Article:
This progression from IaaS to PaaS, then SaaS is however a sufficient and not necessary condition. Essentially IaaS is sufficient and nevertheless not necessary for constructing PaaS. While PaaS is sufficient and not necessary for delivering SaaS. Still IaaS, PaaS, and SaaS presents a logical approach and a strategic roadmap with best practices for IT to transition into cloud computing in phases with convergence which will later translate into decreasing TCO and increasing ROI as learned form many case studies.
The term, on-demand, should not be taken lightly. On-demand denotes the accessibility, readiness, and capacity of an examined object. Something on demand means that something needs to be always accessible and ready. On demand in the context of cloud computing is applicable to all authorized users. There is a capacity significance here. And not just being able to scale out and up, but when demands diminishes resource capacities can be scaled in and down accordingly. This is so-called elastic. In cloud computing, all consumable resources, i.e. infrastructure, platform, and application are delivered as services, i.e. all available on demand and elastic. IaaS means infrastructure are to be provisioned on demand. PaaS denotes a runtime environment is available on demand. While SaaS indicates a target application is available on demand. In a layman's term, in each delivery model an intended object is always accessible, ready for consumption, and scalable. Anything delivered short of a service is not cloud computing.
This is not to be considered as a marketing term. In cloud computing, on-demand is a requirement for user experience and denotes the anytime anywhere accessibility, readiness, and capacities of a requested resource from an authorized user. Considering the five essential characteristics of cloud computing, accessibility has much to do with self-service and ubiquitous access. Readiness is about resource work-flow management, allocations, and monitoring and addressed in resource pooling, elasticity, and analytics. While capacity management is relevant to all five characteristics combined.
Putting the on-demand requirement on an application, it is the concept of a service depicting what a user experience cloud computing must provide. IaaS, PaaS, and SaaS are vivid examples. Needless to say, if it cannot be available on demand, it is not delivered as a service, hence not cloud computing.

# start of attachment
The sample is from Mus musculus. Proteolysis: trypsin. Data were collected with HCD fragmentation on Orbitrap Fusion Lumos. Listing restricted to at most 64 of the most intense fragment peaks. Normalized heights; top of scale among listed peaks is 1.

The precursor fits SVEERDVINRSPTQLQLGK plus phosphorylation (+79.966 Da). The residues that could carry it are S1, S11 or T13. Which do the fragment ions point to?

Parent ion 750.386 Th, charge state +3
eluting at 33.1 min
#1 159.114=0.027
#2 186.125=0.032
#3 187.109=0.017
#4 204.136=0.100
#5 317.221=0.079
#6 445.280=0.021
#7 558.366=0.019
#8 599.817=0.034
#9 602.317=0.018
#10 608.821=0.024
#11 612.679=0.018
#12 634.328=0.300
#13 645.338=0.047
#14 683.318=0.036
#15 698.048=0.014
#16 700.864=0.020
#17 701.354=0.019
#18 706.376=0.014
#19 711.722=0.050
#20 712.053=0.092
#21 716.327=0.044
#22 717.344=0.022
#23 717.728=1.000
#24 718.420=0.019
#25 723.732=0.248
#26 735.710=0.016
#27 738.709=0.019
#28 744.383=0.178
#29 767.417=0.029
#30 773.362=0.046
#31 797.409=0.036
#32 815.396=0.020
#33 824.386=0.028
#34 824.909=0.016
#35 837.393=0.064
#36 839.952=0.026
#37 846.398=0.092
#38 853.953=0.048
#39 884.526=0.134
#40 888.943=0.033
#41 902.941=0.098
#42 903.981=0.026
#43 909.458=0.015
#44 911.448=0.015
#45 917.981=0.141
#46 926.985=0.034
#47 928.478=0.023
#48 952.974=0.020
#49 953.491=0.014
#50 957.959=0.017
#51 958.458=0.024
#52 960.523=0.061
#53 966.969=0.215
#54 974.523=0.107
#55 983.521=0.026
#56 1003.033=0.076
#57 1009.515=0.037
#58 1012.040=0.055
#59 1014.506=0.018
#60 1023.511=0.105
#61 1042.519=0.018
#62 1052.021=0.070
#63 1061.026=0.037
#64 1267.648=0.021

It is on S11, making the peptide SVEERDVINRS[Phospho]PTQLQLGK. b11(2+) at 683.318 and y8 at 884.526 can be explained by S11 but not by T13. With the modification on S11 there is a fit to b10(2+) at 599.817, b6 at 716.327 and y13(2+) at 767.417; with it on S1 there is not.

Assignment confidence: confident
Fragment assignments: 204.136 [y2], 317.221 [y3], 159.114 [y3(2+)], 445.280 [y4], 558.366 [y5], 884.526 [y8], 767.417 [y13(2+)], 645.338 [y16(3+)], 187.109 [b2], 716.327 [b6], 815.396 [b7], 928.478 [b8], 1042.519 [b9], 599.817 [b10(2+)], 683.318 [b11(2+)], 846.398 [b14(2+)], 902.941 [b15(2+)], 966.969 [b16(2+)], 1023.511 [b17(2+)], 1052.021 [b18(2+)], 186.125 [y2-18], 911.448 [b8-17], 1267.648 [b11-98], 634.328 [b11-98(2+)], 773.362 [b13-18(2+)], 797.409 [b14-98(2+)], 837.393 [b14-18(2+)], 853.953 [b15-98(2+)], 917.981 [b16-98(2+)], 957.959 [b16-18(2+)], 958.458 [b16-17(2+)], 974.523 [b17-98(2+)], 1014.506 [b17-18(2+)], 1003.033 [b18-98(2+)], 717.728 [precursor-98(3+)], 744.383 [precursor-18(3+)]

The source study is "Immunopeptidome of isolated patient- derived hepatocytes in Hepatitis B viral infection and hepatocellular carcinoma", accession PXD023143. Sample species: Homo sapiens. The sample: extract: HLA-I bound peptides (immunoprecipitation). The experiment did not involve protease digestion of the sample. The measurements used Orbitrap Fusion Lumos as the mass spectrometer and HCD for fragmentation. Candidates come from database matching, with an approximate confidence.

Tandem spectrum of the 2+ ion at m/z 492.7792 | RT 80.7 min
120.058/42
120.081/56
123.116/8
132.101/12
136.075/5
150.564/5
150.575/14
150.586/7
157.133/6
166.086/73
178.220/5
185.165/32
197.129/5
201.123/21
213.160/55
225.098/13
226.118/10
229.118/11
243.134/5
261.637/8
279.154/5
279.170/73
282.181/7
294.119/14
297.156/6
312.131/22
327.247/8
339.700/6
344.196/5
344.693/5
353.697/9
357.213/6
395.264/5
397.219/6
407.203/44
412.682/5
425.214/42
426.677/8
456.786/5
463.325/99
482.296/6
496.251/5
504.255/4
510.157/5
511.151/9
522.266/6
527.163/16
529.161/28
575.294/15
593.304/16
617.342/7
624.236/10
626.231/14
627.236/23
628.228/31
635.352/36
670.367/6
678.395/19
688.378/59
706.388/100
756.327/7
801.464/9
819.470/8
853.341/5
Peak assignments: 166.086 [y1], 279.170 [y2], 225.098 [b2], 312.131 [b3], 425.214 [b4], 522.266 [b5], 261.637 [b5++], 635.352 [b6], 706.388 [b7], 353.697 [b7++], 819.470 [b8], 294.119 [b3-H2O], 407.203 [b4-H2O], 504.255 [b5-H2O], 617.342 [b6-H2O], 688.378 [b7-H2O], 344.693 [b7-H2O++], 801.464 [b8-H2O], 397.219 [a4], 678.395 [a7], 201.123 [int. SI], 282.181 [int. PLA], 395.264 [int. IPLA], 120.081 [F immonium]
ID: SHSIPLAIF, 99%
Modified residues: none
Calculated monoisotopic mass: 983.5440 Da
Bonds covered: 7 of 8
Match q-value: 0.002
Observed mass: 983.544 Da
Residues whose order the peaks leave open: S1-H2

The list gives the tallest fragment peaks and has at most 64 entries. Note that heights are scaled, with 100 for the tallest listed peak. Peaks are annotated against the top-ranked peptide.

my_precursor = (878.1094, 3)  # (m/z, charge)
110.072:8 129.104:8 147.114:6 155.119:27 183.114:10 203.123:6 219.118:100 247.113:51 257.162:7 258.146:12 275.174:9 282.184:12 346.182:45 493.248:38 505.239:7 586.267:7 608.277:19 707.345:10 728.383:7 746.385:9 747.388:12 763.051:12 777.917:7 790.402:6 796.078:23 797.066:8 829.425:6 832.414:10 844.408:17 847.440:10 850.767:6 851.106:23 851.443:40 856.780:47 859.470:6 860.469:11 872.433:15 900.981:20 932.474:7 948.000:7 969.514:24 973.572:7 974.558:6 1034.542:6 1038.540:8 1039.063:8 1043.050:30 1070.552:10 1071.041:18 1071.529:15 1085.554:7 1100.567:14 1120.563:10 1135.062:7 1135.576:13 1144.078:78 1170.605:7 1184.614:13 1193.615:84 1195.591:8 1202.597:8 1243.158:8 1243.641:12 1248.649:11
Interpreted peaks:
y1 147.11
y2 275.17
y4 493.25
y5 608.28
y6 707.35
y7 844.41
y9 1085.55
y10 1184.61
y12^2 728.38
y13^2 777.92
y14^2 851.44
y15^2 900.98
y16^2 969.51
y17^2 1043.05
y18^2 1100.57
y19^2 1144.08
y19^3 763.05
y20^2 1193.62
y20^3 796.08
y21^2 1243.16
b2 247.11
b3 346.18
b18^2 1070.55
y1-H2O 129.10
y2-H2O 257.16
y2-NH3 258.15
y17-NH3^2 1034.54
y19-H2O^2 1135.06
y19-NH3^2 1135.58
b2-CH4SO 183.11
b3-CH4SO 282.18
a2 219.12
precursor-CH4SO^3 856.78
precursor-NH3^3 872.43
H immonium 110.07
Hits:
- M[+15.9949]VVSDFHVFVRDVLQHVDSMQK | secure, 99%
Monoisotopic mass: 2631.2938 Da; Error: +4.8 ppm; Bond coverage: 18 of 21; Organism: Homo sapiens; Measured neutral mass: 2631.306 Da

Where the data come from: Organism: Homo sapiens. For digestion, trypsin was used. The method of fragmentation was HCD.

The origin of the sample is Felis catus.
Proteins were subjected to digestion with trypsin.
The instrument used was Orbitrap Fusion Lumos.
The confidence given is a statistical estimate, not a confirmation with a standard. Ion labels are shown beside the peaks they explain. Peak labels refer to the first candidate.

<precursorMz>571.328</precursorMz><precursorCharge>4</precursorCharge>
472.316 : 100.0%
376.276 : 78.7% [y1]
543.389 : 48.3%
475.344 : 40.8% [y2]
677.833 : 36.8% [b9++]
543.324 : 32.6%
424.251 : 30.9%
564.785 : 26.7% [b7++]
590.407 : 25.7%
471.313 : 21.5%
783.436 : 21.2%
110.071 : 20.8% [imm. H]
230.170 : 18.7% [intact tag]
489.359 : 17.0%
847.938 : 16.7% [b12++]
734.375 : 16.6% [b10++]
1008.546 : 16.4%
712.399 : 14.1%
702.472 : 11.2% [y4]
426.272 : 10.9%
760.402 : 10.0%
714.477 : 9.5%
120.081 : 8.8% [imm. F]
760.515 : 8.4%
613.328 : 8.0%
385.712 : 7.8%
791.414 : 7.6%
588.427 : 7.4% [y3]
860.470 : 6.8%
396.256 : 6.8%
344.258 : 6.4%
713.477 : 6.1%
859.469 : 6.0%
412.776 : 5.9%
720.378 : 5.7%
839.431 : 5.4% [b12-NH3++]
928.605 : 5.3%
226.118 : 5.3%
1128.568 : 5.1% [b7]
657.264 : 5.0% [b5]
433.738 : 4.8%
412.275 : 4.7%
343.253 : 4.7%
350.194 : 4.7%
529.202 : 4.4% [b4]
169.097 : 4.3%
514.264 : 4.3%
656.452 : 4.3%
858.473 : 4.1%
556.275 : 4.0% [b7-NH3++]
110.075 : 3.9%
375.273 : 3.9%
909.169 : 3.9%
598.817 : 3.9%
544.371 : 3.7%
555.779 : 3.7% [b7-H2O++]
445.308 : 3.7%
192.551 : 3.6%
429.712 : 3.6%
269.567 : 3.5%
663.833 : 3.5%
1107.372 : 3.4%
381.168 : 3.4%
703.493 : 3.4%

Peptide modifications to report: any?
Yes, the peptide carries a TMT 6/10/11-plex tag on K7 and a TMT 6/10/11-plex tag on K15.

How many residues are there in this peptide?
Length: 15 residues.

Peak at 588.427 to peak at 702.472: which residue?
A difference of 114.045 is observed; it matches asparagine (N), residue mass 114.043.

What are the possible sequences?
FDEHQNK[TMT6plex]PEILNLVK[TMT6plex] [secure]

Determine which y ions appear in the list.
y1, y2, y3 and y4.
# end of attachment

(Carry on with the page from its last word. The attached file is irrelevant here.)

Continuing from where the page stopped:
As network connectivity, mobile devices, and social media become pervasive, we are now always connected, surrounded with applications and data, and driven by speculations and emotions that are just a touch or a mouse-click away. And the user expectation has raised to a level that anything less than an instant gratification becomes unacceptable. Although this expectation may not be always practical, it is however a reality. IT needs to revamp how to carry out businesses facing these unprecedented challenges and at the same time astounding opportunities to redefine IT’s role in a cloud computing business model which is still emerging.
A traditional infrastructure-centric and device-driven approach are no longer applicable facing a consumer-driven economics fueled by social media, led by current events and speculations, and overwhelmed with unpredictable data patterns. Changes in IT are inevitable. Cloud computing fundamentally is to do just that by reorienting how IT views the world. It is no longer about controlling devices. It is about enabling customers to consume requested services anytime, anywhere, on any network. NIST SP 800-145 lists out the five essential characteristics, outlines what experiences IT must provide, and redirects IT to approach from a user’s experience rather than an infrastructure-centric or device-control viewpoint.
To cloud or not to cloud is not the question. The age of instance gratification is an ultimatum to traditional IT and a demand for modern datacenter where resources are self-served and consumed as a service. For those who are still hesitating, the question is how long one can maintain status quo and how costly IT will become before realizing cloud computing is not really an option but a survival for IT.